Get organized. Stay organized.January is the time to review organization systems and add new ones (but, of course, you can do it anytime). You may realize you need to track tax paperwork better, or a post-holiday clean up may reveal junk that piles up in one place. I'm always looking to improve time management. Find your weak spot, and then figure a better way.
The hard part is sticking to a new system. Don't wait until you've completely fallen off the organizational wagon. Give yourself monthly organization reviews. Pick a day of the month (1st, last, the 15th, etc.) and look over your to-do list, files or that pile of papers on the kitchen counter. Are things handled as you planned? If not, get back on track (with help from your family) and resolve to do better.
Follow the ground rules you set.Work-at-home ground rules are essential to a smooth balance between work and home life. But if they are not enforced, they are meaningless. You have the double duty of enforcing the rules and following them yourself. Note your weakness in each area, so you know where to concentrate your efforts. If the rules aren't working, make new ones.
Set long-term, short-term and daily goals.Whatever your goals—following the ground rules, growing your business, losing weight, spending more time with family—you won't achieve them if you don't make a concerted effort. Inertia often keeps us in the same path, unless we set goals to move beyond. And in a bad economy or with changing family dynamics (like the birth of a child), sometimes we need to work harder just to maintain what we have. So we must set goals.
But goals must be broken down into bite-size pieces. Start with your overall goals and work backwards until you identify what your daily goals must be to achieve them.
Deal with distractions better.
Distractions are an issue for every work-at-home mom. And it's not always kids who are distracting. Often distractions come in the form of housework, friends, spouses, TV or the Internet. Identify your most common distraction and set a daily goal to deal with it. For more on dealing with distractions, see these tips on dealing with distractions.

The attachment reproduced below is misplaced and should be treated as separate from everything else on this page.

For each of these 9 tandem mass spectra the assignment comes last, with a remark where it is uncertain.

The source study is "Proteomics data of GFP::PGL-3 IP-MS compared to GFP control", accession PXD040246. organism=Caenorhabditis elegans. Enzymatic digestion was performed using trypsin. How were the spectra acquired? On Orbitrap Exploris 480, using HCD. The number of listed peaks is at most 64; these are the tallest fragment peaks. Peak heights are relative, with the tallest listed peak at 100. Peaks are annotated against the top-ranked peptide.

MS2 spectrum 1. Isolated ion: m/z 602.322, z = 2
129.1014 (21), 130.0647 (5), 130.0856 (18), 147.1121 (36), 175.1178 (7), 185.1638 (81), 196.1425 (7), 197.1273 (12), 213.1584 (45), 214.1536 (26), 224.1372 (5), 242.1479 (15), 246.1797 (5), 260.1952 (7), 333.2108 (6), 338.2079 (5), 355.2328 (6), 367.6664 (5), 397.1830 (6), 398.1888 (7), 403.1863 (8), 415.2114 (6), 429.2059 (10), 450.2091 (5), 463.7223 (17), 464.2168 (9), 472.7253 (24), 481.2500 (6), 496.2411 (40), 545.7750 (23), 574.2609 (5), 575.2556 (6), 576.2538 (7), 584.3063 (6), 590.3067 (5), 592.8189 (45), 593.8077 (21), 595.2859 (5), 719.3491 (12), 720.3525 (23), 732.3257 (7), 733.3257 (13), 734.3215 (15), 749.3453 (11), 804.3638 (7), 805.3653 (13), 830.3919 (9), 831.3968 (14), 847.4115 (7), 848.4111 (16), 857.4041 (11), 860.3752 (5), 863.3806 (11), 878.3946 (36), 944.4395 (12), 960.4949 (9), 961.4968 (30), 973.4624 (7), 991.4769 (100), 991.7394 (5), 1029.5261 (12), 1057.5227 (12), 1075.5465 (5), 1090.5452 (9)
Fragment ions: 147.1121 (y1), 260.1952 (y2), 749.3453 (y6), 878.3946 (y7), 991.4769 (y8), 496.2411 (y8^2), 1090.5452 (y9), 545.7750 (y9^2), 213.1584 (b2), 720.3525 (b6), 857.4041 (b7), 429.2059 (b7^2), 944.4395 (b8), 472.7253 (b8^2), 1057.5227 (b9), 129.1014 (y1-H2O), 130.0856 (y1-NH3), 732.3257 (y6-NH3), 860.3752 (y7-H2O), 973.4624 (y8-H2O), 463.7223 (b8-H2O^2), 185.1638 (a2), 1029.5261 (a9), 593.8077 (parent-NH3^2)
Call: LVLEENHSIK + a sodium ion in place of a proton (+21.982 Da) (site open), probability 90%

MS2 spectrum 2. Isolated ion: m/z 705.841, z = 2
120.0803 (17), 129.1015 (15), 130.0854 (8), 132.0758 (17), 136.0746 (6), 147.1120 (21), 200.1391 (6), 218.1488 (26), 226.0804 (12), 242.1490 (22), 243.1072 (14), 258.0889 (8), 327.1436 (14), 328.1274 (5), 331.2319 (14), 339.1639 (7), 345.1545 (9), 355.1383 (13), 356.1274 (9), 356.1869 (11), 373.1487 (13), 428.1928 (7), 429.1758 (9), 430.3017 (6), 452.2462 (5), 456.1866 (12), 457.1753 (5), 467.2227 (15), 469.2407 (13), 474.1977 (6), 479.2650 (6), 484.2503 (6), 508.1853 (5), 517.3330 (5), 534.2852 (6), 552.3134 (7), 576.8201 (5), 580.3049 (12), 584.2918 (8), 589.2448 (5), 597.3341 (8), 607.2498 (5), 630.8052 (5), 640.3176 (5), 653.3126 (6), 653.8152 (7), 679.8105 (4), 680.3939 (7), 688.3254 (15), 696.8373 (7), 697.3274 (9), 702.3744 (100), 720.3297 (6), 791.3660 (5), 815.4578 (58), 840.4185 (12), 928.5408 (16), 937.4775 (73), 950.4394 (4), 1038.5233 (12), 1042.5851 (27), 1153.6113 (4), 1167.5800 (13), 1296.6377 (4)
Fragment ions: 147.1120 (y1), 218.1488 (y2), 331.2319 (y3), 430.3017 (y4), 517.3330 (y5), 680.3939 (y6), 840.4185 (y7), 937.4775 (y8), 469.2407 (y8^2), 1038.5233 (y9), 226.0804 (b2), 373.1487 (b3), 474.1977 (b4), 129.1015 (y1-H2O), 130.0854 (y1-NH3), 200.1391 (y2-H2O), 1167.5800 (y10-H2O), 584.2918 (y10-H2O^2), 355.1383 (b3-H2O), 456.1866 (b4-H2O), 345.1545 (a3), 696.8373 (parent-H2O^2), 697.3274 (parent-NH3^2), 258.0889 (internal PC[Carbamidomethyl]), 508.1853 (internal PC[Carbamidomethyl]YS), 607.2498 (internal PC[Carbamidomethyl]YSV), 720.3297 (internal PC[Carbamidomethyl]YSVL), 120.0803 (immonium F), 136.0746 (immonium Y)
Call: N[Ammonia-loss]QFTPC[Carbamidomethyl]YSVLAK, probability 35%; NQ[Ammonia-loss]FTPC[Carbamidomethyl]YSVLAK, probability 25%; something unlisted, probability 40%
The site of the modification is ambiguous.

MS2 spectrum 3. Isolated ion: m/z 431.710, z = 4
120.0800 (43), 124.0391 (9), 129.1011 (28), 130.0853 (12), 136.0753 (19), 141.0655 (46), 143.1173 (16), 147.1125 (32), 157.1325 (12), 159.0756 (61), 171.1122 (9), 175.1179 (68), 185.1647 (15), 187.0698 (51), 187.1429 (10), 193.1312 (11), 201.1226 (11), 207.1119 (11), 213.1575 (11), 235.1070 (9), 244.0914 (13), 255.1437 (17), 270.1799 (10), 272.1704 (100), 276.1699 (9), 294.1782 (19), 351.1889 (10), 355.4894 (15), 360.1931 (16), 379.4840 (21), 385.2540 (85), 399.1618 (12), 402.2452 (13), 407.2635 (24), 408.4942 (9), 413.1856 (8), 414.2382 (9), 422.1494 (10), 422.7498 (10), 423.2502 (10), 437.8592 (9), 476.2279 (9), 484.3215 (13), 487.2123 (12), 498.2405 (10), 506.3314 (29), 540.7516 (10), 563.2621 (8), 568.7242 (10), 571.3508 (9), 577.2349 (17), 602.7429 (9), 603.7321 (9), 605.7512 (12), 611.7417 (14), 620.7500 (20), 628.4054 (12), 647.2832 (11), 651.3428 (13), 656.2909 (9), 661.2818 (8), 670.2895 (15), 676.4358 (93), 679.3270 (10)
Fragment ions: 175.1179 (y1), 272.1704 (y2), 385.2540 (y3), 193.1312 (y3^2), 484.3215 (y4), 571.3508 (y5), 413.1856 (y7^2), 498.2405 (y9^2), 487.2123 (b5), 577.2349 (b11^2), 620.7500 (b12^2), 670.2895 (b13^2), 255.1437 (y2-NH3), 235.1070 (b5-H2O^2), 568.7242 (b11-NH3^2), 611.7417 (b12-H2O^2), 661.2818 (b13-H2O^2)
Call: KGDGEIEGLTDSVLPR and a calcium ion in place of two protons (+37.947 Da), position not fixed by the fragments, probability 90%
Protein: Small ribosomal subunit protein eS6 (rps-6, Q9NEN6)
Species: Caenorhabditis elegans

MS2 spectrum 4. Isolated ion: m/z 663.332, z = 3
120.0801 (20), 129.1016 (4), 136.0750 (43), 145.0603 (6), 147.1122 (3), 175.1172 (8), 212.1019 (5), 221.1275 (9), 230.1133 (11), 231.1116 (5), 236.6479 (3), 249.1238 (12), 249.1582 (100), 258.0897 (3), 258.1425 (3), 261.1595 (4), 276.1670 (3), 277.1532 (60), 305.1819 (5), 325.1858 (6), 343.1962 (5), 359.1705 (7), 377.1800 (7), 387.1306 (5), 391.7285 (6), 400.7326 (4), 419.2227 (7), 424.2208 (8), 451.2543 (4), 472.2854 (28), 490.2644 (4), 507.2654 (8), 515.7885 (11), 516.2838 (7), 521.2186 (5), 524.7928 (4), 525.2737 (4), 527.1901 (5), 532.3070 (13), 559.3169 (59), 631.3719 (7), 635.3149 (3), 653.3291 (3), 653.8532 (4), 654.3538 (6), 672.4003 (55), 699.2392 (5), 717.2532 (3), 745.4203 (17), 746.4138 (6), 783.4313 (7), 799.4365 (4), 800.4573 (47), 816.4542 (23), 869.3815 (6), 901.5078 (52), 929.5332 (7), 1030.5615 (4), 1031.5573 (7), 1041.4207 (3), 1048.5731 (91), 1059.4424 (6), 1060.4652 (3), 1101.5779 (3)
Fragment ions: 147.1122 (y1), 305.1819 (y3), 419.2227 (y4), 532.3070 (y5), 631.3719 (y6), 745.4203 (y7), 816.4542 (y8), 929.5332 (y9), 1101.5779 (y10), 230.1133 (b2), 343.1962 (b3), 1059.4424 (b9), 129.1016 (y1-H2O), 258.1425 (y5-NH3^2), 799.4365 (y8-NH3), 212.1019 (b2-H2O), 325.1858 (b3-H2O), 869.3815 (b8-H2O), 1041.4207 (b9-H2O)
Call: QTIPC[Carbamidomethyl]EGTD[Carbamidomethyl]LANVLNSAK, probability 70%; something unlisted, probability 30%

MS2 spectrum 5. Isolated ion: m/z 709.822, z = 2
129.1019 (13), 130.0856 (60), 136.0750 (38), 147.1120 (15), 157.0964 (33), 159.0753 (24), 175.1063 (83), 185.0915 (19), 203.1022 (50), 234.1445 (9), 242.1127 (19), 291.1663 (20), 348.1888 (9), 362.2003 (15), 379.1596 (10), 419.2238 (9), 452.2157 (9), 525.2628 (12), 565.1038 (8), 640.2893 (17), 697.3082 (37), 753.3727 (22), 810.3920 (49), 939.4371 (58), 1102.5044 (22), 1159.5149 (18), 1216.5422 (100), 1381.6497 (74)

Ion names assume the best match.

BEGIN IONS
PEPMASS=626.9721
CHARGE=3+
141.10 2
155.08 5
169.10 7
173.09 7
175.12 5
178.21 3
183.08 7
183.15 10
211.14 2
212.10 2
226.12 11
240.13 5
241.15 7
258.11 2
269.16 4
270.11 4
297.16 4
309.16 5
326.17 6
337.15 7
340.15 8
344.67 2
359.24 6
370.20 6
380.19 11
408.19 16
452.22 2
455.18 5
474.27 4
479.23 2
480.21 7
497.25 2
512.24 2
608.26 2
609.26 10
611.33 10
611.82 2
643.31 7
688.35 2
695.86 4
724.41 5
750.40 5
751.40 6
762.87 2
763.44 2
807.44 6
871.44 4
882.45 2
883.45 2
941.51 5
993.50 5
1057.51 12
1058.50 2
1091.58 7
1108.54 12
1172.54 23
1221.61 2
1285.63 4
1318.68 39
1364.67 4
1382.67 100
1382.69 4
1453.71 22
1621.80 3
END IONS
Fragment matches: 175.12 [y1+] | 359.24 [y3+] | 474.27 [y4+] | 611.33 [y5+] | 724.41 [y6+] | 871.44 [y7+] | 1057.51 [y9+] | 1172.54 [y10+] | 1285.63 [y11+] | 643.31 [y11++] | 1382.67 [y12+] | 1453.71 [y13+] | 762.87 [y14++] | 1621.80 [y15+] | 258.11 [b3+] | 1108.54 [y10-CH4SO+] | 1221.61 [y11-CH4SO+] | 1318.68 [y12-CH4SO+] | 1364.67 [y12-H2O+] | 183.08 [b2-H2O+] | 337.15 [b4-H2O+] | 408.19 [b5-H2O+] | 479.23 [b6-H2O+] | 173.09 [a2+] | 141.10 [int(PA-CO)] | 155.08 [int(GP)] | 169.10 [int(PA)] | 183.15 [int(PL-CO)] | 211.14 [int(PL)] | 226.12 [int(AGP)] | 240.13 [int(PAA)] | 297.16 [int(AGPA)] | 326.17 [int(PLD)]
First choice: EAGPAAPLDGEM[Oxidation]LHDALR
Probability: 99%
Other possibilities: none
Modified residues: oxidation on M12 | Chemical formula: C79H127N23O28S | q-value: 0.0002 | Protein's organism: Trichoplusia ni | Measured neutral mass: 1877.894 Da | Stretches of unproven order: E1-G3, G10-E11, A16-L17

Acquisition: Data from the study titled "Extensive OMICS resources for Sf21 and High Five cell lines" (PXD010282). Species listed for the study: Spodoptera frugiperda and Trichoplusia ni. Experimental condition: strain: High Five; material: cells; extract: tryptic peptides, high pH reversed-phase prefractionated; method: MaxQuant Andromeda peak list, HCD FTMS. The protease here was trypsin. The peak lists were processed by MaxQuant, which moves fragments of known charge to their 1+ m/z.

Work the right amount.Unfortunately, the "right" amount isn't necessarily the amount you feel like working. It's the amount of work that provides the financial, professional and personal balance you seek. And sometimes it's hard to know what that is. If you are an employee who is telecommuting this may be more straightforward than for independent contractors, who may not have a set schedule. But not always, both groups can be tempted to work too much or too little.
Keep your overall life/professional goals in mind as you set your work schedule. Find ways to work smarter, either by multitasking or prospecting for more lucrative business opportunities.
Embrace or accept change.Things are always changing with kids. They gain new skills and express more complicated ideas every day. (They also grow out of one bad habit and into another!) Parents must recognize when kids are ready for more responsibilities and privileges without overloading them. Work-at-home moms with a lot on their plates may find it easier to do a task themselves rather than spending the time to teach a child. But resist that urge, and enjoy those teaching moments with your kids.
Professionally, we must also be nimble, especially in a bad economy, looking for new opportunities or smoothing the way through transitions at work.
Stay educated.The lack of an on-site workplace community for those working from home can mean losing touch with new professional developments. In an office, everyday conversations or company newsletters alert us to changes in our industry. At home, we may miss out on that, so work-at-home moms must take responsibility for their own continuing education.
Subscribe to professional journals or keep in the habit of checking news and websites related to your profession. Attending a convention or conferences can be expensive for the self-employed but may be worth it. Consider certification or degree programs in your field.
Network socially and professionally.In addition to formal education, work-at-home moms can keep on top of new developments in their field by networking with other professionals. Join professional associations, social networking sites or web groups. Make a habit of reaching out to former colleagues or clients every so often with a quick note or call.
But don't neglect personal networking. Keeping in touch with other parents at your child's school, neighbors or old friends is not only personally fulfilling, it's useful too. They can alert you to educational and recreational opportunities within your community. You can even swap child care with the stay-at-home and work-at-home moms you know. Plus spending time with friends is just plain fun.